Let’s Make It Simple: 1031 Exchanges, aka Like-Kind Exchanges

October 1, 2019

Let’s Make It Simple: 1031 Exchanges, aka Like-Kind Exchanges

Looking for a way to defer those capital gains taxes when selling a business or investment property? The answer is a like-kind exchange, which is also known­ as a 1031 exchange (named for Section 1031 of the Internal Revenue Code). Senior Accountant Daniel Currie says, “When certain property is exchanged solely for property of a like kind and held for use in a business or for investment, then there is no gain or loss that needs to be recognized, provided certain requirements are met.

When making this type of exchange, the taxpayer would defer the gain (or loss) on the exchange and be required to submit Form 8824 to the IRS with their tax return. Daniel is particularly well-versed in like-kind exchanges, and his work was recently featured in Volume 8, No. 1 of The Contemporary Tax Journal. For this article, he conducted research to clearly explain the requirements that must be met and crucial considerations for those interested in understanding the tax deferral strategies through a Section 1031 exchange.

In late 2017, changes were made to Section 1031 whereby personal property no longer qualified for tax deferral. Only real property exchanges could be deferred under Section 1031, although there may be different rules for what property qualifies for a like-kind exchange for state income-tax purposes. You may be wondering, “So, what are some examples of ‘real property’ and ‘personal property’?”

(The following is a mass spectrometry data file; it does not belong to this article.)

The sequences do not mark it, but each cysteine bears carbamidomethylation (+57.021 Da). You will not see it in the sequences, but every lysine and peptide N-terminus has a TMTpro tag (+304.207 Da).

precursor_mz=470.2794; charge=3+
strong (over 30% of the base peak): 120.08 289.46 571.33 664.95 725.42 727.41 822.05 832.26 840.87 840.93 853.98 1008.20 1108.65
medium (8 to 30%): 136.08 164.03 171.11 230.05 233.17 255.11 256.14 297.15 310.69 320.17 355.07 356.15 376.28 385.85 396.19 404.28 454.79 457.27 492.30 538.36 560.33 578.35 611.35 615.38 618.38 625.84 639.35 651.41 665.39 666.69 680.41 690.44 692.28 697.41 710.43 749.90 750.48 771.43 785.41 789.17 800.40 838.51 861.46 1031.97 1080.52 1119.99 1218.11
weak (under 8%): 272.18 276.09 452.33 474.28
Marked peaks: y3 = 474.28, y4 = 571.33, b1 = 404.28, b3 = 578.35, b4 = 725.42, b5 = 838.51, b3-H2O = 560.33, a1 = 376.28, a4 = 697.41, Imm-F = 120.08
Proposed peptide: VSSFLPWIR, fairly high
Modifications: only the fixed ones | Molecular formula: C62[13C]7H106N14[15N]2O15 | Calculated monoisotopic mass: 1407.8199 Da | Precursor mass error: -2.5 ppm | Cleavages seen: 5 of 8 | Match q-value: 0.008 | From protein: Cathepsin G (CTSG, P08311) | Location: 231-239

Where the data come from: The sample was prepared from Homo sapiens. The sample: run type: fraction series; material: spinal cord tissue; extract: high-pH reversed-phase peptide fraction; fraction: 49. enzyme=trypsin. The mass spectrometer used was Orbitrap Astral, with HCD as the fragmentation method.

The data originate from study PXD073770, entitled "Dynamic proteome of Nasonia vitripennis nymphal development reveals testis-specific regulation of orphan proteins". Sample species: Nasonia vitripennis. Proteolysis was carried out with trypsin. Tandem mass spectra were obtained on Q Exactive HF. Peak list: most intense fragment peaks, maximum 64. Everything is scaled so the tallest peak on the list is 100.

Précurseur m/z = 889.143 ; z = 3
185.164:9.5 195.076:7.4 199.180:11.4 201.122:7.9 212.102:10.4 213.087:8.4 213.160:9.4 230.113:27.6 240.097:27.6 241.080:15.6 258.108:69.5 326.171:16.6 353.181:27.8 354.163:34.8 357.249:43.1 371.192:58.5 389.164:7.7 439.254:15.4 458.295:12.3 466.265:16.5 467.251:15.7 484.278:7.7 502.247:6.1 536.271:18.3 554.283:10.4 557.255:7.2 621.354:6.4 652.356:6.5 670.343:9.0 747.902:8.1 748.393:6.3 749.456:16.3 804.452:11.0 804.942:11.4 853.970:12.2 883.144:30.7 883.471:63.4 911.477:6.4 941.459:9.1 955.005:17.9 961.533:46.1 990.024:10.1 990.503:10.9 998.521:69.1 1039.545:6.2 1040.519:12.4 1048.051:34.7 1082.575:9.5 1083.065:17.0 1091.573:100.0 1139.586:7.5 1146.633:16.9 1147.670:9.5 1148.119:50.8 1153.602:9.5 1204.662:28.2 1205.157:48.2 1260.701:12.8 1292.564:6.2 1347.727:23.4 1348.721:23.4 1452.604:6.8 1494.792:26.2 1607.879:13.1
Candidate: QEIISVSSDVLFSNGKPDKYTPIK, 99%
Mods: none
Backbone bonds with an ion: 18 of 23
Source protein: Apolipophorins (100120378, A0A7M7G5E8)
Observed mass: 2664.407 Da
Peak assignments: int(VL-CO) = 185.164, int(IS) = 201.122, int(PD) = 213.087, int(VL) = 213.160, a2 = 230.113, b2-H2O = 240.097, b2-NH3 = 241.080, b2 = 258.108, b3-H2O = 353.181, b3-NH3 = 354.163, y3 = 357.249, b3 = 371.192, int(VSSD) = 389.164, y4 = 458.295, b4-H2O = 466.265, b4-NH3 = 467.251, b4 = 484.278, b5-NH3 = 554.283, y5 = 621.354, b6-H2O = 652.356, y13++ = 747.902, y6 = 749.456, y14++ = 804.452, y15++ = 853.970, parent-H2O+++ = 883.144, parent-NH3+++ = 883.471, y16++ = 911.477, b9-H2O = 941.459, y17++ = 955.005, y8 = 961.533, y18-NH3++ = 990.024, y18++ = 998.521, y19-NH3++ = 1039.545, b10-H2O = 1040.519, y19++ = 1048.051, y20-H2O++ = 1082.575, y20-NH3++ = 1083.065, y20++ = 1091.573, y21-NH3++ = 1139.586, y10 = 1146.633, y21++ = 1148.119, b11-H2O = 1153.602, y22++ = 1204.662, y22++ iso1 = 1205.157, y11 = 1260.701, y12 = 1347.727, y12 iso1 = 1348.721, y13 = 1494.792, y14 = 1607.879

• Real property: Some examples of qualified Section 1031 like-kind exchanges of real property are unimproved for improved real estate property, commercial property for residential rental property, and certain leasehold interests in real estate for a fee interest in real estate.
  • Personal Property: Some examples of personal property that is generally not eligible for Section 1031 like-kind exchanges are machinery and equipment, automobiles and other vehicles, and property not considered to be real property.

With these changes, we foresee that many of our clients will continue to be interested in exploring a 1031 exchange of real property. If you have questions about what might qualify as like-kind or are interested in exploring like-kind exchange opportunities, reach out to Daniel at dcurrie@gccpas.net for more information.

You can always count on us to keep you up to date on changing trends, and to provide insightful information for your business decisions. To read Daniel’s article published in The Contemporary Tax Journal, please click here.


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